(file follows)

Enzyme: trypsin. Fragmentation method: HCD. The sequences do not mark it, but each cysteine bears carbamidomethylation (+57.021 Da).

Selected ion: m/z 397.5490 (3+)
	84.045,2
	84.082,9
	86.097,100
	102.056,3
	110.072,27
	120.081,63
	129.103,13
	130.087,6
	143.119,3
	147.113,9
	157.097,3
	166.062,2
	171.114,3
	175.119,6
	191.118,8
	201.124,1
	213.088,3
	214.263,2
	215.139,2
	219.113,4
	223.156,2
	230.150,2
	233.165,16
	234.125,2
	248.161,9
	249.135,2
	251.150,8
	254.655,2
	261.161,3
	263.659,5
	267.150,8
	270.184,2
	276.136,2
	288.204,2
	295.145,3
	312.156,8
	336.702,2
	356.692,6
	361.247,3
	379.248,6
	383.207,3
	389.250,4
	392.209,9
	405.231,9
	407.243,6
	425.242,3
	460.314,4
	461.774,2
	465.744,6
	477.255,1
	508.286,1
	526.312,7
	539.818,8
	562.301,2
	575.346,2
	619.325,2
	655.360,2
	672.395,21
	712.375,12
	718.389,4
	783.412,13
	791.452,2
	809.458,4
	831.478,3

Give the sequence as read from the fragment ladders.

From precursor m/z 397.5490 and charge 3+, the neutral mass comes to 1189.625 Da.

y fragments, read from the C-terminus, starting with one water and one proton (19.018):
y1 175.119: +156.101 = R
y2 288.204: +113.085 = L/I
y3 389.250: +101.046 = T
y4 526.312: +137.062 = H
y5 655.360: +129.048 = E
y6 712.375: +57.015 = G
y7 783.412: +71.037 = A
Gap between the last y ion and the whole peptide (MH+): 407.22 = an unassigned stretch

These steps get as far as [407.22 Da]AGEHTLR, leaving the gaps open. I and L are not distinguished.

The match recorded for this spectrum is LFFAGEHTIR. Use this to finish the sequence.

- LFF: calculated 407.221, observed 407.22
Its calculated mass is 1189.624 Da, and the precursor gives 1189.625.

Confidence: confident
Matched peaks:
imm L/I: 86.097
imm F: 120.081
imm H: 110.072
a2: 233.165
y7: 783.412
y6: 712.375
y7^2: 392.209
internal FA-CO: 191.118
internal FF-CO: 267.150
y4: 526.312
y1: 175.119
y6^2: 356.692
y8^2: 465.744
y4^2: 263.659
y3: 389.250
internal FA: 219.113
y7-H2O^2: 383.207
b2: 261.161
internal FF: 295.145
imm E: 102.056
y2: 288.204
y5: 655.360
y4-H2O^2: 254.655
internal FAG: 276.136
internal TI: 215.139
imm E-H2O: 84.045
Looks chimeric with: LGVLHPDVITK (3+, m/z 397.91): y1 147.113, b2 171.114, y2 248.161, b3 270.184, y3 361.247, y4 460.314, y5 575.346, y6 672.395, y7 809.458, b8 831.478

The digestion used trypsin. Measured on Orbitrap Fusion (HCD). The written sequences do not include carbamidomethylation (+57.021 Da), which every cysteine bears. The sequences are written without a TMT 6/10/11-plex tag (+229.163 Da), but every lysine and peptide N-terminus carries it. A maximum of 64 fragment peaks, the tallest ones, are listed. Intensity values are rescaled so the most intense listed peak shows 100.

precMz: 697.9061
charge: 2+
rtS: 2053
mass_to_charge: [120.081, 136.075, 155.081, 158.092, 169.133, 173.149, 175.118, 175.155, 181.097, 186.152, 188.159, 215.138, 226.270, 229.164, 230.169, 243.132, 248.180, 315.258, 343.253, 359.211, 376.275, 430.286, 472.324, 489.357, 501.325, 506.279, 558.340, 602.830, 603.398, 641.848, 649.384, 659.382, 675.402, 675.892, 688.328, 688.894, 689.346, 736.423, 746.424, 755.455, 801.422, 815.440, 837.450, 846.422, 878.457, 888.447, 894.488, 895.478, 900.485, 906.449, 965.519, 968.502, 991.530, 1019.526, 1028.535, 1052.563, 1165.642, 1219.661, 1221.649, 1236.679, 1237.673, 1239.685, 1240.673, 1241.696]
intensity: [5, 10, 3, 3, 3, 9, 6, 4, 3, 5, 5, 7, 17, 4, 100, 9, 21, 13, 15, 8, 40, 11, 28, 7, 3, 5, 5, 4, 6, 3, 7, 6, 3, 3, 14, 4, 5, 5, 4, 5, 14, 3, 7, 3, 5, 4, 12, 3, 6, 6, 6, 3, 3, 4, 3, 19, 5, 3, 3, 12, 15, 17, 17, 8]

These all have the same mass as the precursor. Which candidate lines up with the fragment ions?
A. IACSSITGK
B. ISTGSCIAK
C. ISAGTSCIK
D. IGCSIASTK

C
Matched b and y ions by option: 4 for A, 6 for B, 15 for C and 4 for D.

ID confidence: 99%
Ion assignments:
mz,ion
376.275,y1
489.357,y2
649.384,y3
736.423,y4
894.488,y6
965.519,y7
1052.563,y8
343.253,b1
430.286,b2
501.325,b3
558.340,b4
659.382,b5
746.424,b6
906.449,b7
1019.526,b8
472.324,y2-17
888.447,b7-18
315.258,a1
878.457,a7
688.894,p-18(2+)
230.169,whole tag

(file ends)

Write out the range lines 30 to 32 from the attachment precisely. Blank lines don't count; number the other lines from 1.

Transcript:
	254.655,2
	261.161,3
	263.659,5